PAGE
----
While Vietnamese footwear and garment industries have been successful in entering many markets worldwide, their makers are finding it tough approaching customers at home, experts said.
Dinh Thi My Loan, deputy chairman of Vietnam Retailers Association, said local producers meet only 30 percent of local demand despite trying their utmost to improve their image and competitiveness.
Loan said local businesses have yet to develop a fashion industry that would enable them to introduce footwear and apparel at home and increase their share of the domestic market.
Local firms were also hobbled by an underdeveloped distribution system at fashion stores and supermarkets where Vietnamese customers mostly did their shopping, she said.
Vietnamese customers buy about 130 million pairs of footwear per year or 1.5 pairs per capita. Up to 70 percent of this is supplied by imports, which are categorized in various qualities ranging from low, like Chinese goods, to luxury, such as Italian ones.
A pair of shoes made by Vietnamese producers is priced at about VND150,000 (US$8), but a Chinese-made pair is available for just around 19 yuan (VND55,000 or $2.5) at Ha Khau, a Vietnamese town bordering China. Footwear from Italy are sold at several hundreds of dollars.
The footwear revenue in the home market is estimated at $1- 1.5 billion a year.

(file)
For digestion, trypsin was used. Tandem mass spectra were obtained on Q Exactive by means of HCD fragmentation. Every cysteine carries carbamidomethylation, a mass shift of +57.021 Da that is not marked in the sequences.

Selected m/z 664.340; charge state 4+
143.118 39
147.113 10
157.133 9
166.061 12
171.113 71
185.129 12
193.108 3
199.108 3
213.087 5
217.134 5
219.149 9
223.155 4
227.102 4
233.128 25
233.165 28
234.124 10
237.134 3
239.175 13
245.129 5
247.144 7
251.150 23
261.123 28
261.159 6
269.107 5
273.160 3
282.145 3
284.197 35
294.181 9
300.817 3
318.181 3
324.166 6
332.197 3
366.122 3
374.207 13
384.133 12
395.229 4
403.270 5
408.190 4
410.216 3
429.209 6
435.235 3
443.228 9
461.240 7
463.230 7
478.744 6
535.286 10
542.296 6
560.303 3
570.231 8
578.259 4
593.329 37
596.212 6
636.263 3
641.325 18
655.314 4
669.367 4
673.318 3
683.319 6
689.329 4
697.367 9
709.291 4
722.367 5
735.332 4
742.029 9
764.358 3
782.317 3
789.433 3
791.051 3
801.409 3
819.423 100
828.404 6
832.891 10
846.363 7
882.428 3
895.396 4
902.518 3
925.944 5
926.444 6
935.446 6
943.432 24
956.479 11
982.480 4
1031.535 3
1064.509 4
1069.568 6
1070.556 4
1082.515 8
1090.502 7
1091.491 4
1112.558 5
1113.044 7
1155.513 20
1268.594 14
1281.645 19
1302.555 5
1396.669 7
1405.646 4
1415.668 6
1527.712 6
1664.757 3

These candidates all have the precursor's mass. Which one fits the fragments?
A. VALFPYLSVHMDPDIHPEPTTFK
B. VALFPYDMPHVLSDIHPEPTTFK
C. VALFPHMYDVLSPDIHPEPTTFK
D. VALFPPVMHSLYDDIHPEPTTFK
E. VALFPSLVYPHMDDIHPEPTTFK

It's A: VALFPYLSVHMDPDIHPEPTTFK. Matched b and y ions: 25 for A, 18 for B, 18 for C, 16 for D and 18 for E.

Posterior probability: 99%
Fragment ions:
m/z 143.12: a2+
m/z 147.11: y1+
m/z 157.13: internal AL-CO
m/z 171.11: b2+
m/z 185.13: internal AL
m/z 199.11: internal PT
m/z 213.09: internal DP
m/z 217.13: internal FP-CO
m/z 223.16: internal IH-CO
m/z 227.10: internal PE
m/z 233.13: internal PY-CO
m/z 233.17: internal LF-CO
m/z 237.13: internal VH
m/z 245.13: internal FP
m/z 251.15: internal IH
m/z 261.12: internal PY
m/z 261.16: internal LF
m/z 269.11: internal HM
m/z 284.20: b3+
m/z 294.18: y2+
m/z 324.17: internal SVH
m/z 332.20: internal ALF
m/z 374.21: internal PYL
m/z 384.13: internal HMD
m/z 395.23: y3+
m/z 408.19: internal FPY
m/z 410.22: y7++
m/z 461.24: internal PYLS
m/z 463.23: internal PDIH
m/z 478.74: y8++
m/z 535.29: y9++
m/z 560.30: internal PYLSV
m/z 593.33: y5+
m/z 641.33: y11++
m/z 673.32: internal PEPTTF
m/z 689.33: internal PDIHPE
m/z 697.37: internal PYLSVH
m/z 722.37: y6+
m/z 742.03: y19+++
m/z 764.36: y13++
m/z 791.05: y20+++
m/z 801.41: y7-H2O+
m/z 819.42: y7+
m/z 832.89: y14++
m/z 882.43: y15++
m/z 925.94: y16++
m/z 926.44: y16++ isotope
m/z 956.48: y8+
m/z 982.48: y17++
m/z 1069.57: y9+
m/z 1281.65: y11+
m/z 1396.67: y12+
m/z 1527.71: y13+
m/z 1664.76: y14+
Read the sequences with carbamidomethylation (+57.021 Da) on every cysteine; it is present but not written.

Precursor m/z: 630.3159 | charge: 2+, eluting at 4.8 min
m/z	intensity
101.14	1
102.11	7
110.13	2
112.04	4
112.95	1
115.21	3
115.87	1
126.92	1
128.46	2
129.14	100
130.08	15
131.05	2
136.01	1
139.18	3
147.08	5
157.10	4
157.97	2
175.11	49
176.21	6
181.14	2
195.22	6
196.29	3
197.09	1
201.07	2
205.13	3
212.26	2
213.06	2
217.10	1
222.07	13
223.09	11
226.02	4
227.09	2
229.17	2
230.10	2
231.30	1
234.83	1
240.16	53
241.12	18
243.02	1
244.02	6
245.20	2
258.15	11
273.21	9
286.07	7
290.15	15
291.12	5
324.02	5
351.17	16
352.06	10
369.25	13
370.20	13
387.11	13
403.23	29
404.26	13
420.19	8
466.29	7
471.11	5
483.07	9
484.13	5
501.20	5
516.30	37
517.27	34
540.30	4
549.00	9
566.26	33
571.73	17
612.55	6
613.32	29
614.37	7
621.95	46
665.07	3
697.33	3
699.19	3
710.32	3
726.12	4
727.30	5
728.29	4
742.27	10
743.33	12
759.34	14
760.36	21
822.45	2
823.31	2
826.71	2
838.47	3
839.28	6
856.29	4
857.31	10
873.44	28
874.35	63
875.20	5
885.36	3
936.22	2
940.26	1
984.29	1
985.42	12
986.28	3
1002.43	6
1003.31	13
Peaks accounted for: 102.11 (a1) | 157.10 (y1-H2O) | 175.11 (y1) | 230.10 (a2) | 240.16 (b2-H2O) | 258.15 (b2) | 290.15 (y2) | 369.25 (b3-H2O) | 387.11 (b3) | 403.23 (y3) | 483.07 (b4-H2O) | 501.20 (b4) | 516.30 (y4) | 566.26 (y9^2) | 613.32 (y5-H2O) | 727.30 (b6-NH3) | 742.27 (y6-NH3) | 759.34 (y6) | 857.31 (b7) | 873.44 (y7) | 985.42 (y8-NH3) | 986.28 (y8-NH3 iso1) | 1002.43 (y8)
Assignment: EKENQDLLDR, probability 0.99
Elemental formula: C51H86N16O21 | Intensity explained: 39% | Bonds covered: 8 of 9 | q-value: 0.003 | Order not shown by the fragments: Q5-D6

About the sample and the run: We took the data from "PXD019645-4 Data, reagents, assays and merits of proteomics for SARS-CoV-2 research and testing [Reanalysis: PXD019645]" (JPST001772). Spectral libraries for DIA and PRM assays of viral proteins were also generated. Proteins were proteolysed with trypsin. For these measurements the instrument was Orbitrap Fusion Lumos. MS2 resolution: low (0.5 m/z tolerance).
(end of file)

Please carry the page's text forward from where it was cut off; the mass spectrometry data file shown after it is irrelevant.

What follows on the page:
Vu Van Minh, general director of Giay Viet Corporation, said the home market offers great potential for local footwear producers with its great numbers of young consumers. More than 30 percent of 86 million Vietnamese are aged under 30.
"However, the biggest barrier for local producers is that the designs are not good enough to convince local consumers," said Minh. "Vietnamese designers are creative but their owners fail to understand what designs their customers like as they ignore market research."
Local producers were focused on export contracts where they paid no attention to design, so they had nothing to offer the home market, he added. In most footwear and garment export contracts, local firms are typically provided with the design and materials that factories have to execute, so there is no impetus for the growth of local design industry in these sectors.
Pham Gia Hung, director of the Vietnam Textiles and Apparel Association, said both footwear and apparel businesses should join hands to develop the fashion industry toward boosting their local presence.
Hung said the move would help them combine research, design and promotion not only at home but also for export markets.
Vietnam is the world's second largest footwear exporter after China, shipping more than $4 billion worth in 2009. The country shipped $9 billion in textile and apparels last year and is ranked among the world's top ten exporters in the sector.